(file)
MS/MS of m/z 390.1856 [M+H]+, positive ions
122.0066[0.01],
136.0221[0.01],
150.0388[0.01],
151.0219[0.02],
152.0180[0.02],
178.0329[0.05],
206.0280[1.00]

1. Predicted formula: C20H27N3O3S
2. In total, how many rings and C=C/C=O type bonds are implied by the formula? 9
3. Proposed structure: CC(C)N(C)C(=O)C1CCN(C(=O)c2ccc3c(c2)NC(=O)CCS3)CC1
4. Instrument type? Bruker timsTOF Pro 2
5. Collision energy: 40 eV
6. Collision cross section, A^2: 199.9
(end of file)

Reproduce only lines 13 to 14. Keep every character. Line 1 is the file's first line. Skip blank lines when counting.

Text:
5. Collision energy: 40 eV
6. Collision cross section, A^2: 199.9